Suppose 60% of the portfolio is made of Stock A, whose beta is 1.7 and returns 10%. The remaining 40% is invested in Stock B, which has a beta of 2.1 and yields 17%. Enhancements to the Treynor Ratio include the Modified Treynor Ratio, the Treynor-Black Model, and the incorporation of alternative risk measures like Value-at-Risk (VaR) and Conditional Value-at-Risk (CVaR). These enhancements include the Modified Treynor Ratio, the Treynor-Black Model, and the incorporation of alternative risk measures. As mentioned earlier, the Treynor Ratio assumes that unsystematic risk has been eliminated through diversification.

Assuming a portfolio of commodities has a beta value of 1.8 and earned 15% in the past year while a portfolio of stocks with a beta of 2.5 earned 22% during the same period, their Treynor ratios can be compared as follows. One of the common uses of the Treynor Ratio is to compare the returns from different funds to know the one that earns more return compared to the amount of risk inherent in it. A fund may seem to be making more returns, but at the same time, the returns may be subject to significantly more volatility than the one that appears to be making a lower return. The Treynor Ratio is a portfolio performance measure that adjusts for systematic risk. In contrast to the Sharpe Ratio, which adjusts return with the standard deviation of the portfolio, the Treynor Ratio uses the Portfolio Beta, which is a measure of systematic risk. For example, if the Treynor ratio is used to measure the risk-adjusted return of a domestic large-cap mutual fund, it would be inappropriate to measure the fund’s beta relative to the Russell 2000 Small Stock index.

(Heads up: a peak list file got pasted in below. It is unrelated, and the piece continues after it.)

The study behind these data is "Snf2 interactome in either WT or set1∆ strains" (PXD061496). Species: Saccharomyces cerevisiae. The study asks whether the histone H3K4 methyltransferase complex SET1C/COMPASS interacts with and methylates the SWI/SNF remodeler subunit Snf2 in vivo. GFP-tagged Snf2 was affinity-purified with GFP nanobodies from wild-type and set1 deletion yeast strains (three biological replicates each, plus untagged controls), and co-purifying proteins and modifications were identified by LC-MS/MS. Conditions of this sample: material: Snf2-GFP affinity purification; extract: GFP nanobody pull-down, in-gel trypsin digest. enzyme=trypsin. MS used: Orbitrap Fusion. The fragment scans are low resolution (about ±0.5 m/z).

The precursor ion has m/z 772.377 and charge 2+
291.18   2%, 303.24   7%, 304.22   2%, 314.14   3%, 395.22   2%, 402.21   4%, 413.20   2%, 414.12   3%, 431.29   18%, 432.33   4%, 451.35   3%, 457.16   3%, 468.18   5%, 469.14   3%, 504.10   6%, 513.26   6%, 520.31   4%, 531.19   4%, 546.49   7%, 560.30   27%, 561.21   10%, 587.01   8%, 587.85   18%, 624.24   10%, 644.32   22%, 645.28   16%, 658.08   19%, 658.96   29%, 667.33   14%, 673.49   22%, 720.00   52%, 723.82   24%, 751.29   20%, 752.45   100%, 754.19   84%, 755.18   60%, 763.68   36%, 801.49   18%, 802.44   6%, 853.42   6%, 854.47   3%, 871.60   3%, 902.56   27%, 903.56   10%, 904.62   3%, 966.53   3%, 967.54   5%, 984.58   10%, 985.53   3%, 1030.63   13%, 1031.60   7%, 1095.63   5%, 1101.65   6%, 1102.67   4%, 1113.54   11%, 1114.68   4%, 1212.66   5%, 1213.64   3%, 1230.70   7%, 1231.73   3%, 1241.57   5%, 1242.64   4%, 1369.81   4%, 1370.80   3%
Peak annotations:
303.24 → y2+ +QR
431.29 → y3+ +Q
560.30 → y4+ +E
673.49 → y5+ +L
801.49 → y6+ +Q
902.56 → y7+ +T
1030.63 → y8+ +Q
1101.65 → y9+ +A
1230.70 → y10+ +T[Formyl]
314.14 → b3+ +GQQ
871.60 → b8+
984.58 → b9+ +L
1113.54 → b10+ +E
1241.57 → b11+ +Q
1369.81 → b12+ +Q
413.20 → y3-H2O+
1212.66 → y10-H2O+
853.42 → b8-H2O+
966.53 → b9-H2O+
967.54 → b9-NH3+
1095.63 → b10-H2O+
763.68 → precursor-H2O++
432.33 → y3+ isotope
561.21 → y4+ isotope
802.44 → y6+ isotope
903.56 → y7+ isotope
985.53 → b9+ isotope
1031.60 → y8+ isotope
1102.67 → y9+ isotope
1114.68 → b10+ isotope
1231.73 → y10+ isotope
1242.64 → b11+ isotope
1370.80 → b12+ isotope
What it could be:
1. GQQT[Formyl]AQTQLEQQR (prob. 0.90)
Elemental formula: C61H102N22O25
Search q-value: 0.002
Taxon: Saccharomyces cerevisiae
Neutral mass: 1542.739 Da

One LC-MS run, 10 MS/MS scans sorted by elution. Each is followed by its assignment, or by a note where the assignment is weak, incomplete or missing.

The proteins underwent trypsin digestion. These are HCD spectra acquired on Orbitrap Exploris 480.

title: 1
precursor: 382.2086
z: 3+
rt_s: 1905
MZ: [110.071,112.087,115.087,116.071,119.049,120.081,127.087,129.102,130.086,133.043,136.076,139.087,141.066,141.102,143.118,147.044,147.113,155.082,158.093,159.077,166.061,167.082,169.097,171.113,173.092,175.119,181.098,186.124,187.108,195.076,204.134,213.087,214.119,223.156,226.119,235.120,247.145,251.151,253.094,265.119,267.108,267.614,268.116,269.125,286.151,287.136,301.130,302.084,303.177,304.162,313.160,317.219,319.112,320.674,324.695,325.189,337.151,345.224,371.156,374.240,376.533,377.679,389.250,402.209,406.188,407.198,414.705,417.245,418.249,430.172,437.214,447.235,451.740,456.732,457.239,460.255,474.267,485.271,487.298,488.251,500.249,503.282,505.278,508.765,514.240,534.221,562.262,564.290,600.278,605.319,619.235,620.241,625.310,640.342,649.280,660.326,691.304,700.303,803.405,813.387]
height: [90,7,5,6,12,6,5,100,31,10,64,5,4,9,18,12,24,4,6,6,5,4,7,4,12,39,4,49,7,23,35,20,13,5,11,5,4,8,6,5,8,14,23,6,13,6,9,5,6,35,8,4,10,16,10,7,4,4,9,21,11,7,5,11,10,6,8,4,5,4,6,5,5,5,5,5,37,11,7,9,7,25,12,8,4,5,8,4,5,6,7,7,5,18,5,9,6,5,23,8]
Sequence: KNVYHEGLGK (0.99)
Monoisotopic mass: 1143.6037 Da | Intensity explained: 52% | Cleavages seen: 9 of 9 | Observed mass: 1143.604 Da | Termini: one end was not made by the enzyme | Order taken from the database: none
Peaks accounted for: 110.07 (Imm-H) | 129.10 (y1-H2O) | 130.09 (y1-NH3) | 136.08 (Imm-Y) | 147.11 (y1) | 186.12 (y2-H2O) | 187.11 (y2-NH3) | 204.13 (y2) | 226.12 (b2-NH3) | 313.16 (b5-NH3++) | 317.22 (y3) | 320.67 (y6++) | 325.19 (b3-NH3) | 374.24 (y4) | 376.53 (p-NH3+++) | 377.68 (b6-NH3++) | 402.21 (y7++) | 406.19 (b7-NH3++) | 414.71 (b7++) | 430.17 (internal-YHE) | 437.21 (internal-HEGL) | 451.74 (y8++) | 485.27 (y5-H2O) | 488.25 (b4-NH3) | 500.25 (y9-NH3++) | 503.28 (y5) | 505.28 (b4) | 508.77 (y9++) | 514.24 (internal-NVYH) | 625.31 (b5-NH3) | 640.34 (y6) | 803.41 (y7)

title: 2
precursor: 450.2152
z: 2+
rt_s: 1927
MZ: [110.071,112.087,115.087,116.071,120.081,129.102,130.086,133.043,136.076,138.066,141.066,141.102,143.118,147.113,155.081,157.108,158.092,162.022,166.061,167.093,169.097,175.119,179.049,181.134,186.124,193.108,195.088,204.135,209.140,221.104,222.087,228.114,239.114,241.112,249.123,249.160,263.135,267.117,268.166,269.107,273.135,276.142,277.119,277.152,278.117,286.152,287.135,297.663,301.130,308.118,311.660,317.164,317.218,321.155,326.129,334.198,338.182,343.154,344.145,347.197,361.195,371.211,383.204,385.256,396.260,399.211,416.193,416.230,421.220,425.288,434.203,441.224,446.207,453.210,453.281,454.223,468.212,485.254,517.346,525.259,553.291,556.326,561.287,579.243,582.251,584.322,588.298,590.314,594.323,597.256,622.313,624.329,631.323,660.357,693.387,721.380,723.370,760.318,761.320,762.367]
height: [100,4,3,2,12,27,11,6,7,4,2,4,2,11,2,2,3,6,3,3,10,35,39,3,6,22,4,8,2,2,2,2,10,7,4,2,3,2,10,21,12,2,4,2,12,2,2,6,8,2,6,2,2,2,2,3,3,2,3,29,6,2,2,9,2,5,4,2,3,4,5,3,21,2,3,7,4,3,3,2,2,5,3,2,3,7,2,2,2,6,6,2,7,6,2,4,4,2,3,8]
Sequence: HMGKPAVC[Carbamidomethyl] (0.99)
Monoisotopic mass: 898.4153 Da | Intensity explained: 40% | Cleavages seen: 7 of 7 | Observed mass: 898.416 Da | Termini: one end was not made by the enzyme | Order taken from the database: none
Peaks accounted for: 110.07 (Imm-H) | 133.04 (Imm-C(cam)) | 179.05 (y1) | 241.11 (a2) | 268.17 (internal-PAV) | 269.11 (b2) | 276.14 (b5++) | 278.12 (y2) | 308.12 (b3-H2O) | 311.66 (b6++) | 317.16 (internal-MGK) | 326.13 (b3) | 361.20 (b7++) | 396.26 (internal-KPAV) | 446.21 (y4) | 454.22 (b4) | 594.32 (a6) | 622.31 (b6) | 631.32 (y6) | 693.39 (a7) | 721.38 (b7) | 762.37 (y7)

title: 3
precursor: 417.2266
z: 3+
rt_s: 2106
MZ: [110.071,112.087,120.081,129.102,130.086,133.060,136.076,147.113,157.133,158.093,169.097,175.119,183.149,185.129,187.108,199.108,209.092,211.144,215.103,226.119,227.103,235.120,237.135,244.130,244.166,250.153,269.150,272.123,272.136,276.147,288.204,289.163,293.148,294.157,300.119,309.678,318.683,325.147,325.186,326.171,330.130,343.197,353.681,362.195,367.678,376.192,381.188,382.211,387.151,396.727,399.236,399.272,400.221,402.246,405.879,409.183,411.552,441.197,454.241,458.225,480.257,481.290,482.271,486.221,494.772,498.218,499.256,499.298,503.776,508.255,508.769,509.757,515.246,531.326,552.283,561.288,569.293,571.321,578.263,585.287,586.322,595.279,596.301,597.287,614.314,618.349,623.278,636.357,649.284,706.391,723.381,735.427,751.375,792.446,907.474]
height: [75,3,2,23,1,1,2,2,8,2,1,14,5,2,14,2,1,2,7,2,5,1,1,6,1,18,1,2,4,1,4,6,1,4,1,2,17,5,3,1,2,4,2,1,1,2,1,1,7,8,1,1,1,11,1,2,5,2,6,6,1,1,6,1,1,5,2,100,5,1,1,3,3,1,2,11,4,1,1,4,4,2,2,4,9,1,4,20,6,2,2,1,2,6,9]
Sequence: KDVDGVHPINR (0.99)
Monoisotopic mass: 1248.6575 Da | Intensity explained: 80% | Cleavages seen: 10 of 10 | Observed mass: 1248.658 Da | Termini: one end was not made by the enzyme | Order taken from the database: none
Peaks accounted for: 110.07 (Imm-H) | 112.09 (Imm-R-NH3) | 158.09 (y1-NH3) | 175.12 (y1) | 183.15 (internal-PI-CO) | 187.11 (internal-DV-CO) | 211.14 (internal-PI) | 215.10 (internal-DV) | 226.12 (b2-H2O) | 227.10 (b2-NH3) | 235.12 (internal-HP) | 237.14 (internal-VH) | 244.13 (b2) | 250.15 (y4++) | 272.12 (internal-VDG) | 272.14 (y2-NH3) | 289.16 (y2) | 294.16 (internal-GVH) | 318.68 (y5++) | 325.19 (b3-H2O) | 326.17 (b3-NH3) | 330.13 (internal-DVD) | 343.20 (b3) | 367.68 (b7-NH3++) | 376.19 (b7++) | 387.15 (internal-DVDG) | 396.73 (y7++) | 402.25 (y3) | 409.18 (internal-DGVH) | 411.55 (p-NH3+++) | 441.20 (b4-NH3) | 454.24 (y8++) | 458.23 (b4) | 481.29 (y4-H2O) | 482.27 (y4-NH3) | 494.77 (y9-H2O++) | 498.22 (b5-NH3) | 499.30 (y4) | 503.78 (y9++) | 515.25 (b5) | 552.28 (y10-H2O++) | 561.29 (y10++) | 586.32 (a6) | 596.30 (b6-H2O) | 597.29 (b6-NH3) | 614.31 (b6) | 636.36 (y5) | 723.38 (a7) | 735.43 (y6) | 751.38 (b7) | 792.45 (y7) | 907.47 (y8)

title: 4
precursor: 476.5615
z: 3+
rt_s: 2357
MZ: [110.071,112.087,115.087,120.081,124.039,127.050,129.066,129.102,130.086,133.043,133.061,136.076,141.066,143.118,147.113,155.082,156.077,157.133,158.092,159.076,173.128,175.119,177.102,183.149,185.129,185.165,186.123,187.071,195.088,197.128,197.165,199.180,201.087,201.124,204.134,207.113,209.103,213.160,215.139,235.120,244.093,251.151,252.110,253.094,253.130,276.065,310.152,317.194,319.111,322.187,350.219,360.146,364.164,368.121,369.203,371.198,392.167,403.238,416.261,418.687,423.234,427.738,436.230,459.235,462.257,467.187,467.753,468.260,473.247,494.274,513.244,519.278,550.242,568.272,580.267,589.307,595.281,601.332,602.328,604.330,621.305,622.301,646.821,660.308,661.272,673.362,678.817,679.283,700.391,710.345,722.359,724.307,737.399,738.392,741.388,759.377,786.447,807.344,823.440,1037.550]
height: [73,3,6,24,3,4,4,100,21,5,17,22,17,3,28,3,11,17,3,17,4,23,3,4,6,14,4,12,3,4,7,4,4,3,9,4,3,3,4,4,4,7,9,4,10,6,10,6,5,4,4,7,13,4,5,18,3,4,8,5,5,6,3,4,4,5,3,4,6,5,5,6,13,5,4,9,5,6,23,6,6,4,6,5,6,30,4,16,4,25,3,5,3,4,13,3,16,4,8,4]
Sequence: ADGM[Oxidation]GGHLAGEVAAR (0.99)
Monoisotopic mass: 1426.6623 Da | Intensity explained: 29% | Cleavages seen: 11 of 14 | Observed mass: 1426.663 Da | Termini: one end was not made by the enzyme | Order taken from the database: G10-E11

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## What is a Good Treynor Ratio?